• 1970 – John August, American director and screenwriter. He is known for writing the films Go (1999), Charlie's Angels (2000), Charlie's Angels: Full Throttle (2003), Big Fish (2003), Charlie and the Chocolate Factory (2005), Frankenweenie (2012), the Disney live-action adaptation of Aladdin (2019) and the novel Arlo Finch in the Valley of Fire (2018).
  • 1969 – Troy O'Leary, American baseball player. Troy Franklin O'Leary (born August 4, 1969) is an American former professional baseball outfielder who played with the Milwaukee Brewers (1993-1994), Boston Red Sox (1995-2001), Montreal Expos (2002) and Chicago Cubs (2003).
  • 1968 – Daniel Dae Kim, South Korean-American actor. He also runs a production company called 3AD, which is currently producing the television series The Good Doctor.
  • 1965 – Dennis Lehane, American author, screenwriter, and producer. Of these, his fourth, Gone, Baby, Gone, was adapted as a 2007 film of the same name.
  • 1962 – Roger Clemens, American baseball player and actor. William Roger Clemens (born August 4, 1962), nicknamed "Rocket", is an American former baseball pitcher who played 24 seasons in Major League Baseball (MLB) for four teams.
  • 1961 – Barack Obama, American lawyer and politician, 44th President of the United States, Nobel Prize laureate. He previously served as a U.S. senator from Illinois from 2005 to 2008 and an Illinois state senator from 1997 to 2004.
  • 1960 – Chuck C. Lopez, American jockey. Lopez (born August 4, 1960 in Brooklyn, New York) is an American jockey in Thoroughbred horse racing.
  • 1959 – Robbin Crosby, American guitarist and songwriter (d. 2002), was an American guitarist who was a member of glam metal band Ratt, earning several platinum albums in the US in the 1980s. Crosby died in 2002 from a heroin overdose and pneumonia with complications from AIDS.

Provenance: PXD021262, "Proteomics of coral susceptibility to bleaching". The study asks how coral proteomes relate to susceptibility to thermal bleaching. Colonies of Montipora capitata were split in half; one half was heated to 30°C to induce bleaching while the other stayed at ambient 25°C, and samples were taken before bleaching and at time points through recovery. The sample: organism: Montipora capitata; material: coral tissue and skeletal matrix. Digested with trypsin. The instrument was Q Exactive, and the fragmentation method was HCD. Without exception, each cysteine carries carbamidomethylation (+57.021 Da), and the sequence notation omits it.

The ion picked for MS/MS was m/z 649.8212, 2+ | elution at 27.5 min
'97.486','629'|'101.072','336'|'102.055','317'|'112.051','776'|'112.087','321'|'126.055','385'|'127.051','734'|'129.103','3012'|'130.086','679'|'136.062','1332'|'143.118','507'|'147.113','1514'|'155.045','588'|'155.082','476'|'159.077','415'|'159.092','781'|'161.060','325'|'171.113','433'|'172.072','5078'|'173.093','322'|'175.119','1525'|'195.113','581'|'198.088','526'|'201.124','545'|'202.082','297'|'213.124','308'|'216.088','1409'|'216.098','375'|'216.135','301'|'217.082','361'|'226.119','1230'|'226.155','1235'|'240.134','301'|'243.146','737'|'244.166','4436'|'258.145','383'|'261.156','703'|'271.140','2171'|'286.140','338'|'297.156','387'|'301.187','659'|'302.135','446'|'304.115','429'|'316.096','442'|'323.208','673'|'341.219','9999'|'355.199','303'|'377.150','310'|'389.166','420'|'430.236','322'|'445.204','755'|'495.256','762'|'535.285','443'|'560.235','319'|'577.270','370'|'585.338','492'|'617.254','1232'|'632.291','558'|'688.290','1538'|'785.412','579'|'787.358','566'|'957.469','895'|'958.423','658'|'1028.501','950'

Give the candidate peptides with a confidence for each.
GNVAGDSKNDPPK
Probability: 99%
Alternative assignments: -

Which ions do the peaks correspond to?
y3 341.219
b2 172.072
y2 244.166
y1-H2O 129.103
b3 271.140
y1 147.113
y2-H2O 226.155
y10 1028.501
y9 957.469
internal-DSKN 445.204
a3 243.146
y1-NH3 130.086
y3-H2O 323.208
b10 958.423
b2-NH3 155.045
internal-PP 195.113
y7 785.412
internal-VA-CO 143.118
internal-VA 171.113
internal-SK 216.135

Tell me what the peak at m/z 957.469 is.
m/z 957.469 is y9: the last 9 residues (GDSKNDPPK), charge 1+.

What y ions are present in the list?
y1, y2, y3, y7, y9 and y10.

• 1958 – Allison Hedge Coke, American-Canadian poet and academic. Since then, she has written five more books and edited eight anthologies.
  • 1958 – Mary Decker, American runner. Mary Teresa Slaney (formerly Tabb, née Decker; born August 4, 1958) is a retired American middle-distance runner.
  • 1957 – Brooks D. Simpson, American historian and author. Brooks Donohue Simpson (born August 4, 1957) is an American historian and an ASU Foundation Professor of History at Arizona State University, specializing in American political and military history, especially the era of the American Civil War and Reconstruction and the American presidency.
  • 1956 – Gerry Cooney, American boxer and promoter. Gerald Arthur Cooney (born August 4, 1956) is an American former professional boxer who competed from 1977 to 1990, and challenged twice for world heavyweight titles in 1982 and 1987.
  • 1955 – Alberto Gonzales, American soldier, lawyer, and politician, 80th United States Attorney General. Bush, becoming the highest-ranking Hispanic American in executive government to date.
  • 1955 – Billy Bob Thornton, American actor, director, and screenwriter. Billy Bob Thornton (born August 4, 1955) is an American actor, writer, director and musician.
  • 1950 – Caldwell Jones, American basketball player and coach (d. 2014), was an American professional basketball player.
  • 1949 – John Riggins, American football player, sportscaster, and actor. Robert John Riggins (born August 4, 1949), nicknamed "The Diesel" and "Riggo", is an American former football running back who played professionally in the National Football League (NFL) for the New York Jets and Washington Redskins.
  • 1948 – Johnny Grubb, American baseball player and coach. John Maywood Grubb, Jr. (born August 4, 1948 in Richmond, Virginia) is a former Major League Baseball outfielder and designated hitter, who also occasionally played at first base.
  • 1945 – Alan Mulally, American engineer and businessman. He retired from Ford Motor Company on July 1, 2014.
  • 1945 – Paul McCarthy, American painter and sculptor. Paul McCarthy (born August 4, 1945) is a contemporary artist who lives and works in Los Angeles, California.
  • 1944 – Richard Belzer, American actor. He portrayed the character for 23 years from 1993 to 2016.
  • 1942 – Cleon Jones, American baseball player. Jones played most of his career for the New York Mets and in 1969 caught the final out of the "Miracle Mets" World Series Championship over the Baltimore Orioles.
  • 1941 – Ted Strickland, American psychologist and politician, 68th Governor of Ohio, was the 68th Governor of Ohio, serving from 2007 to 2011. A member of the Democratic Party, he previously served in the United States House of Representatives, representing Ohio's 6th congressional district (1993–1995, 1997–2007).